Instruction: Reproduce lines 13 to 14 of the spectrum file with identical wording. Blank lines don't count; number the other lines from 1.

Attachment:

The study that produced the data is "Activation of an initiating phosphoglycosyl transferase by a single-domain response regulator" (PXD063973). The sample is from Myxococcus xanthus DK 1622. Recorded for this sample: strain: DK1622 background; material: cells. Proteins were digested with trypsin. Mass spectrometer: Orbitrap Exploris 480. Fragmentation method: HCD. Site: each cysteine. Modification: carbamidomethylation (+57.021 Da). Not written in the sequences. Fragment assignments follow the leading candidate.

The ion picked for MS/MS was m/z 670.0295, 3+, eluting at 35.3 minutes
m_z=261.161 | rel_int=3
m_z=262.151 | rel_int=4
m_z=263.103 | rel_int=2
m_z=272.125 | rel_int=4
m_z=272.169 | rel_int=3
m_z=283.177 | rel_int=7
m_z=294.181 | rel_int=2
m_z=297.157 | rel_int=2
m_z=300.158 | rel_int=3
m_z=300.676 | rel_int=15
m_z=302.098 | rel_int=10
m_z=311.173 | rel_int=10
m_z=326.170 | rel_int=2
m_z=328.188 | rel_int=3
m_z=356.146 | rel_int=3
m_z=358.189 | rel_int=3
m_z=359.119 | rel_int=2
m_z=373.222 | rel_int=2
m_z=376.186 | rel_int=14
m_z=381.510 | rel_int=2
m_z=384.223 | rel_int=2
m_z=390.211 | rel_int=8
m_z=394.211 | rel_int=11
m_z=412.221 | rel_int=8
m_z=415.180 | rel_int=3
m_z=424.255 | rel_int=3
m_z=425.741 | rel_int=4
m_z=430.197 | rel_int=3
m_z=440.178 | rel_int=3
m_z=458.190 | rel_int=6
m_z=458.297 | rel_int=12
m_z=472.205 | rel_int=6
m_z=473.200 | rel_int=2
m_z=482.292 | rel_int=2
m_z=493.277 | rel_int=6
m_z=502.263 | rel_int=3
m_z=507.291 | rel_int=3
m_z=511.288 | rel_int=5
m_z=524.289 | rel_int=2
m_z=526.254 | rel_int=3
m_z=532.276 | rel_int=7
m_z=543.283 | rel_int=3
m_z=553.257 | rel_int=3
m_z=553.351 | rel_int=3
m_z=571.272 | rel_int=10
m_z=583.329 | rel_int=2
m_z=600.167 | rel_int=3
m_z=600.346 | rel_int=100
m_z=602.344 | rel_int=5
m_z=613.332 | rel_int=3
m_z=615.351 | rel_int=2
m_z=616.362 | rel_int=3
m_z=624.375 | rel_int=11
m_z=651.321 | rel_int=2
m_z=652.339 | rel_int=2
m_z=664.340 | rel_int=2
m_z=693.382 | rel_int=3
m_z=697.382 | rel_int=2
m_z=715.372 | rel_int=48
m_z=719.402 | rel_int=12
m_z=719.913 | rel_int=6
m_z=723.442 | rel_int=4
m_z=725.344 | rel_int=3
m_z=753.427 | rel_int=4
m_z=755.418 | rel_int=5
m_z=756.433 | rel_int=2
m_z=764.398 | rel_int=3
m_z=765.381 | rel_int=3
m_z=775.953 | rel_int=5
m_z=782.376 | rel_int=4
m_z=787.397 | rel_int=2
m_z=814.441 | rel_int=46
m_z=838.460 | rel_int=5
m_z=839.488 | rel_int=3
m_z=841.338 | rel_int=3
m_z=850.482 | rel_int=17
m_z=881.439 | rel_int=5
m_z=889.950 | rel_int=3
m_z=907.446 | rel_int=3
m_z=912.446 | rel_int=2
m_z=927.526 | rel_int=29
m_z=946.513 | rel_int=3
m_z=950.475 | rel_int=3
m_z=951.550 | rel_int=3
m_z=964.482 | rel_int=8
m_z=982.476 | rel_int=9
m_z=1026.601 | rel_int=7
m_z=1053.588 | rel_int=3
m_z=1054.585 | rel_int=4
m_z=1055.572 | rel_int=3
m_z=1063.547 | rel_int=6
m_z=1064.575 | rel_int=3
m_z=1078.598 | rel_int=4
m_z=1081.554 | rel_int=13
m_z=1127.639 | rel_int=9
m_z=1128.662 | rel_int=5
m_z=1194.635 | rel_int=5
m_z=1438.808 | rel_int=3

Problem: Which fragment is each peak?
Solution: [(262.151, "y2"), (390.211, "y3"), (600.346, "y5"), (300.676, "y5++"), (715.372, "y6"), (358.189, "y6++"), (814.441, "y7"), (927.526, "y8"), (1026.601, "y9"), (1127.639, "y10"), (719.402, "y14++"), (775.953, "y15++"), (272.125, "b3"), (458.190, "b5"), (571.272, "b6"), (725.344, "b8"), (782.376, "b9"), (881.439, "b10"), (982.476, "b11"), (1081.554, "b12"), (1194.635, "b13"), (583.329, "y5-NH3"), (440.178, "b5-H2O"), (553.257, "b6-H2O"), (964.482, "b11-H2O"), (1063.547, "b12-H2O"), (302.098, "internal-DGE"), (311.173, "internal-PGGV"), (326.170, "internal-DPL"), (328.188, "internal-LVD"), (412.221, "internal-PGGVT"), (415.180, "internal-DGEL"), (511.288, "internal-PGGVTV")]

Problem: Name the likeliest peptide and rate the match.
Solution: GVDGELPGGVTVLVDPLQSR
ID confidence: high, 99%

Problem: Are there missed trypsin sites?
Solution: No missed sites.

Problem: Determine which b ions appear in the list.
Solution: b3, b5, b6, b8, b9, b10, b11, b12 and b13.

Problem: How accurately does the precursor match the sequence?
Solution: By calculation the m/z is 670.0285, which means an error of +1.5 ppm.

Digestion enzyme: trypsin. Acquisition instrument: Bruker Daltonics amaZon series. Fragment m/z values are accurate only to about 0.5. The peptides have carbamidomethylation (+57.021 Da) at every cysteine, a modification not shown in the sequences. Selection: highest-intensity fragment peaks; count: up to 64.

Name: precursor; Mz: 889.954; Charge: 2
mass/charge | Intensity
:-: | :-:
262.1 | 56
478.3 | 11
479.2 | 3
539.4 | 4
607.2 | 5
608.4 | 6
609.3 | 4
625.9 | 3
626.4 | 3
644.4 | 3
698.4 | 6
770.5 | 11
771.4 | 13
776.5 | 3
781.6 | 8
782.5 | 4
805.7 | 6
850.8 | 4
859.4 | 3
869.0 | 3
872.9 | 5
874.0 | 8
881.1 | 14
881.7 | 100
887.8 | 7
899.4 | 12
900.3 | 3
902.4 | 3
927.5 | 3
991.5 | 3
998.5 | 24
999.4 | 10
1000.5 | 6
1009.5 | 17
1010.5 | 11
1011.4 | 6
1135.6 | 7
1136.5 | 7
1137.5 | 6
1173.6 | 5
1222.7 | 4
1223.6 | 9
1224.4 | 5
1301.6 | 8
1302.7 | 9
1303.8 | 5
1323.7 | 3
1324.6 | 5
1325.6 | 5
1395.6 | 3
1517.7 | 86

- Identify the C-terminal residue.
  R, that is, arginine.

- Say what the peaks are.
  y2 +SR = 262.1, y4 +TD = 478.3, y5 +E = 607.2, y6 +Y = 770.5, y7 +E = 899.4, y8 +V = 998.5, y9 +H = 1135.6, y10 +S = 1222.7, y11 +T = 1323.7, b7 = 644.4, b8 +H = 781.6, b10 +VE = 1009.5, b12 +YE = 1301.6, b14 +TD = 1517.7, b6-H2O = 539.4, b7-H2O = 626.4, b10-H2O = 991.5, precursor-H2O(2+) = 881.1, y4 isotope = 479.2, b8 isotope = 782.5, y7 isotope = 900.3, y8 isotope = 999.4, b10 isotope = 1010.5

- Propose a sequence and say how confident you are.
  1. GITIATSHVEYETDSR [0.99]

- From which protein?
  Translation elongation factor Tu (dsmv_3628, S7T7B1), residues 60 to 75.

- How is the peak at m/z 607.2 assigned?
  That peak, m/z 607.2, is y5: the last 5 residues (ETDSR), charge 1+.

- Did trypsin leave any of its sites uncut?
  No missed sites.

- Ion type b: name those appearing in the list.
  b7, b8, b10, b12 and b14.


m_z=302.098 | rel_int=10
m_z=311.173 | rel_int=10